Dependency Injection Demystified

I’m building a robot to make breakfast.

def make_breakfast():
fridge = get_reference_to_fridge()
eggs = fridge.get_eggs(number_of_eggs=2)
fried_eggs = fry(eggs, over_easy)
cabinet = get_reference_to_cabinet()
plate = cabinet.get_plate()
add(fried_eggs, plate)

return plate

This is OK, but I realize my robot needs lots and lots of practice, and I don’t like wasting all my nice eggs and getting all my plates dirty. So, while my robot is still learning how to cook, I want to specify that it uses paper plates and some crappy expired eggs I fished out of the grocery store dumpster.

I need to change make_breakfast so that I can specify the eggs and plates when I call the function.

def make_breakfast(eggs, plate):
fried_eggs = fry(eggs, over_easy)
add(fried_eggs, plate)
return plate

Now when I want my robot to just practice making breakfast, I’ll do this:

make_breakfast(rotten_eggs, paper_plates)

And later, once testing is complete, I’ll do this instead:


The big idea is very simple: the make_breakfast function depends on eggs and a plate. In the very first version, the function got those eggs and the plate itself.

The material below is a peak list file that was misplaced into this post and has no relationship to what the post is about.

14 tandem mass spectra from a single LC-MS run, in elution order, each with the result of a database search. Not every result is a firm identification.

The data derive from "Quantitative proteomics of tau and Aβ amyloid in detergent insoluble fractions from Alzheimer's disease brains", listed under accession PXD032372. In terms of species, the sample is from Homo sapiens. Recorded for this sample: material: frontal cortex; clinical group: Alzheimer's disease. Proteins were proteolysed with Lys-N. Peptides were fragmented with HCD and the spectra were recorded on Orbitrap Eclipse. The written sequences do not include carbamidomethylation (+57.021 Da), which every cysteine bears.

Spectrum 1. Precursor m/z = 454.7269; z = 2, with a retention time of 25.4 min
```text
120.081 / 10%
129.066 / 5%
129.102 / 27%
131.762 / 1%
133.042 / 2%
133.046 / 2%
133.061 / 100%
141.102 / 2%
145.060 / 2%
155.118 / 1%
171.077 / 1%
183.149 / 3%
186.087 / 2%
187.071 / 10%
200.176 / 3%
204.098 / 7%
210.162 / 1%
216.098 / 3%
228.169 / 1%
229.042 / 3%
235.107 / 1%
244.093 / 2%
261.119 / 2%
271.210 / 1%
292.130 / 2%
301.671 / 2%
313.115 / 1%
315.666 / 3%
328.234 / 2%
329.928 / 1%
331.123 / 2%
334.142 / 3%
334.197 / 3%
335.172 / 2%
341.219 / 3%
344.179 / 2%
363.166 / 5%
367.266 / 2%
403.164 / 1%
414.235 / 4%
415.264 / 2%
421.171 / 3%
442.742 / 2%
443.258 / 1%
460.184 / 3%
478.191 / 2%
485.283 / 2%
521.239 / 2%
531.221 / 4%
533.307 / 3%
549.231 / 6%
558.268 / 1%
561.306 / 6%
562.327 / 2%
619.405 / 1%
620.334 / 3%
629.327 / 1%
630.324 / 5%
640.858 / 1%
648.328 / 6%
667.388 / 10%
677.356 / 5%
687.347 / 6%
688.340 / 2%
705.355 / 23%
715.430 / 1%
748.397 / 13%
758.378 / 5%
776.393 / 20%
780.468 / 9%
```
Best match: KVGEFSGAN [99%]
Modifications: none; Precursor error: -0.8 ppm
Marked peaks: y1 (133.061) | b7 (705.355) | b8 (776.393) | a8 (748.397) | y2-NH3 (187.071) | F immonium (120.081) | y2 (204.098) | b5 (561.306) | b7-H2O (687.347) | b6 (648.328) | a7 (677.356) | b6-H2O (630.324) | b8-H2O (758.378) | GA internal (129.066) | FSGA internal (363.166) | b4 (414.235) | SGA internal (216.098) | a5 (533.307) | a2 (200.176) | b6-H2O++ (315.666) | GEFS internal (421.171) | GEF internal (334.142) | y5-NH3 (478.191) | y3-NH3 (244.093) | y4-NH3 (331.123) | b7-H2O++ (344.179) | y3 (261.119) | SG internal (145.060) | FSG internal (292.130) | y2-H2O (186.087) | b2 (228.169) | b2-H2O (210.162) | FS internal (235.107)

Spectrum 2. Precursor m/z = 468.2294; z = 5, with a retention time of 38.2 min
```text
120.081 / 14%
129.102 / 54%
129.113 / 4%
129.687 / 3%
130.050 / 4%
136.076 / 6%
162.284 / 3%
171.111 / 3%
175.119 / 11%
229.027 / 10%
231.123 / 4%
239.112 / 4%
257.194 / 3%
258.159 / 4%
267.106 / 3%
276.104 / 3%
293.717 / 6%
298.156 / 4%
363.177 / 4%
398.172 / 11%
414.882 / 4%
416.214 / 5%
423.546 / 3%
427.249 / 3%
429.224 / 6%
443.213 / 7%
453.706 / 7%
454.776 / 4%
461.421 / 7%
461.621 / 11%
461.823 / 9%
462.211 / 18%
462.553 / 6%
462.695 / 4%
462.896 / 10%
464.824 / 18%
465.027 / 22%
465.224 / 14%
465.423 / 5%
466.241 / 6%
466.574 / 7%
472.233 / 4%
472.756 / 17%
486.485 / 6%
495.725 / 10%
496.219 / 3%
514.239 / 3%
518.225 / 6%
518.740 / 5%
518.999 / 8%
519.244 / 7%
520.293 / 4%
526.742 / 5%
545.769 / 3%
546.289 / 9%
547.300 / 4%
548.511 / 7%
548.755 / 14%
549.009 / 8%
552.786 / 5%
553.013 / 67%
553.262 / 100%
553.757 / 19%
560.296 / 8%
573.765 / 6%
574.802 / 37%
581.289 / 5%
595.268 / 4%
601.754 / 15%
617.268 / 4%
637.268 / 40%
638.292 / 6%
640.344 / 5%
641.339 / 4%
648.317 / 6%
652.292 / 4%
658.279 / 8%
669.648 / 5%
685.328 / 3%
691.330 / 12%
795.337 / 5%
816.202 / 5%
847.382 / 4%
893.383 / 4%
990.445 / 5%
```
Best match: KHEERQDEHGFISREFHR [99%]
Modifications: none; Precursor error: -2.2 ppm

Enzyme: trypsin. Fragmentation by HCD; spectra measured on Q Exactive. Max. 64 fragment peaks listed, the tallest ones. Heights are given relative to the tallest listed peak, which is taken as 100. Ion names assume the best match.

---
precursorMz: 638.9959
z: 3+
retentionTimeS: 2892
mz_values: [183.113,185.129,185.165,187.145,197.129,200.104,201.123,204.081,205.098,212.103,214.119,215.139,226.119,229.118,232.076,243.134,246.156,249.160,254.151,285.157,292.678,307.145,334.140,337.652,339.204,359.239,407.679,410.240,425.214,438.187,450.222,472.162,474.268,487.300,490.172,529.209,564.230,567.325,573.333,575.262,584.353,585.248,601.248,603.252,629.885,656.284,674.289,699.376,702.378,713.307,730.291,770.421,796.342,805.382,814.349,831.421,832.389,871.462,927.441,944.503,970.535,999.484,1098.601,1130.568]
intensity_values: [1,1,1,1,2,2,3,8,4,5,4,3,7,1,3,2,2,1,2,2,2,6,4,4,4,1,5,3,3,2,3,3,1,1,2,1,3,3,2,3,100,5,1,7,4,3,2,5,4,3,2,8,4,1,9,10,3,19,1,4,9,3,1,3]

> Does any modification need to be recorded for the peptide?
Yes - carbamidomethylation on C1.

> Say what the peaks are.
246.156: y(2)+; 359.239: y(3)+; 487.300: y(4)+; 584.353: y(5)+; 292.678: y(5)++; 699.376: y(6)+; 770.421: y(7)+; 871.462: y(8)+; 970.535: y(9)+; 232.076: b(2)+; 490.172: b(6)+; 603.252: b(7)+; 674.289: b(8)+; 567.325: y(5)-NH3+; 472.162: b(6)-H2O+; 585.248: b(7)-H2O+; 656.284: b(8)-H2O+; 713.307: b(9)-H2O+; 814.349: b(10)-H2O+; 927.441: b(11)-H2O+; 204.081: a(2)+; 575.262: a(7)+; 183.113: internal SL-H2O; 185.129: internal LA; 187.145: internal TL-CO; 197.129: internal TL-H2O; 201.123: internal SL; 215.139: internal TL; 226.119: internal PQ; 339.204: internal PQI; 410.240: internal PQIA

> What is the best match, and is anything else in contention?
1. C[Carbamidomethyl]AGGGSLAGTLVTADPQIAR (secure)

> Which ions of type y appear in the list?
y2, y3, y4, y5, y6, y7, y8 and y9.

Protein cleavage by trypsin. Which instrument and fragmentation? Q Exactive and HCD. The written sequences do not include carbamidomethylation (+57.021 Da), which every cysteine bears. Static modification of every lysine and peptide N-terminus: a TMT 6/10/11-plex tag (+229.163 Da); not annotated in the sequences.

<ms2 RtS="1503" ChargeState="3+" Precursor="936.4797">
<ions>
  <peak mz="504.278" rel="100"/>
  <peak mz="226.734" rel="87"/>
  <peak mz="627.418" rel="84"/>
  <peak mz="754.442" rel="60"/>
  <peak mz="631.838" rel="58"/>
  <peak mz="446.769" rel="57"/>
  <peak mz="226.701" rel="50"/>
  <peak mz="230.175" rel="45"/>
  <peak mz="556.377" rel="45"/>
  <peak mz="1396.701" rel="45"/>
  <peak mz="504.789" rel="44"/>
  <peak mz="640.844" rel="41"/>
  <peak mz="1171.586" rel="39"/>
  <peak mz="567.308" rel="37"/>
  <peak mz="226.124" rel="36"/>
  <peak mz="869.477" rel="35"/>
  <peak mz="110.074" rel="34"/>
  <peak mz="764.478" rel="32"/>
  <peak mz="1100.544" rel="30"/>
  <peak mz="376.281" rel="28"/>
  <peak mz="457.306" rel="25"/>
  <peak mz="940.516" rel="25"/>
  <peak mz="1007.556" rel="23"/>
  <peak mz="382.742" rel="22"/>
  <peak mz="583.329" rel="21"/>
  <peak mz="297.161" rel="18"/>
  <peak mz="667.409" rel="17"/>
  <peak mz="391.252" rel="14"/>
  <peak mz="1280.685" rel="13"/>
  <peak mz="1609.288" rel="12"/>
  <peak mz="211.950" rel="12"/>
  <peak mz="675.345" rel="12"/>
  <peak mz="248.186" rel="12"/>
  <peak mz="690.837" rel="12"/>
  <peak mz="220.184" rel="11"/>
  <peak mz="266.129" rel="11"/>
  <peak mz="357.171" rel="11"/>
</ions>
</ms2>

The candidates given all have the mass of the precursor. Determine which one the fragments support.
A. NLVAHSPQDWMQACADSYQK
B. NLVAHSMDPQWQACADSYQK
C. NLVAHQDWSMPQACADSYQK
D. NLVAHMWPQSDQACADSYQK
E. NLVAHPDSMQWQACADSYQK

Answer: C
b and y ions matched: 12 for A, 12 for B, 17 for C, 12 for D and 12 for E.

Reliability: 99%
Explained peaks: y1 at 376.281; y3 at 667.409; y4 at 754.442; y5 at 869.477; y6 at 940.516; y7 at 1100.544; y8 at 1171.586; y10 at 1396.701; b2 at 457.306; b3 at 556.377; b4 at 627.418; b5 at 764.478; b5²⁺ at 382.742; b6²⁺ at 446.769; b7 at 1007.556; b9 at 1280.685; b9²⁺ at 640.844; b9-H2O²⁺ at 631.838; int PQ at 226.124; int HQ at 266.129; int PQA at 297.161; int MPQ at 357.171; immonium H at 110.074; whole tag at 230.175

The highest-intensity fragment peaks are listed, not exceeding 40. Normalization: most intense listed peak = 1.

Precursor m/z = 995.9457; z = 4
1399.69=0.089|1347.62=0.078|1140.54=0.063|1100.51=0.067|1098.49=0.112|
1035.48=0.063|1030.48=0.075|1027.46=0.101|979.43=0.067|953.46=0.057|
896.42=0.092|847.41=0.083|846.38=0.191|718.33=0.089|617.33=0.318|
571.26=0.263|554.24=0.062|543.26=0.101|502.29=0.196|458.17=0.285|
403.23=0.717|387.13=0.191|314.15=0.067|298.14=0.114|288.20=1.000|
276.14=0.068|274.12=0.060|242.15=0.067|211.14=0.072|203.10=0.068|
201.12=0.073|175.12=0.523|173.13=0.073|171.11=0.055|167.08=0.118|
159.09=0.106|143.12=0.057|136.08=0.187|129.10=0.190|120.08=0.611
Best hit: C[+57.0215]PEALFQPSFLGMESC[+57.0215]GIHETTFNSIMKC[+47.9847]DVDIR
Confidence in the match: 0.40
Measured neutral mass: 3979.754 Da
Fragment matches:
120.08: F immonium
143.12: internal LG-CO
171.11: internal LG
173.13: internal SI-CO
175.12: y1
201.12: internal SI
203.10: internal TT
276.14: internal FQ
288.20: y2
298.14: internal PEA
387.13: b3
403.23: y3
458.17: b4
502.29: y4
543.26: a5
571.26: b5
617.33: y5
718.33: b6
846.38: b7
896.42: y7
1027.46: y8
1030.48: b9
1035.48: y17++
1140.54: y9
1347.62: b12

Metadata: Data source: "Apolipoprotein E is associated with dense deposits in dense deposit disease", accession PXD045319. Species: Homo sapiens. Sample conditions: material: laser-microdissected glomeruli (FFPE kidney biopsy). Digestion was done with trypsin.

In the later versions, the eggs and the plate are passed in as inputs to the function. This makes it easier to tweak what kinds of inputs are used.

This article beats the topic of dependency injection into a pulp, but the example above illustrates everything I understand about the topic.

In the programming world, handing my robot the rotten eggs and paper plates might correspond to using mock objects during automated tests. Furthermore, it isn’t absolutely necessary to pass in objects as parameters. Instead you could imagine that my make_breakfast function queries a database, or an XML file, or some command-line switches, or anything else that allows me to specify at run time where to obtain the objects that provide the required capabilities.

Update: Somebody already wrote an article with the exact same title as this more than a year ago. That article is very thorough and argues the same point that I want to make: dependency injection is an overblown term for a good idea.

Another update: Based on a conversation with Aaron Oliver, I changed the second example so that I pass in the eggs and plate directly, rather than pass in an object that provides these resources.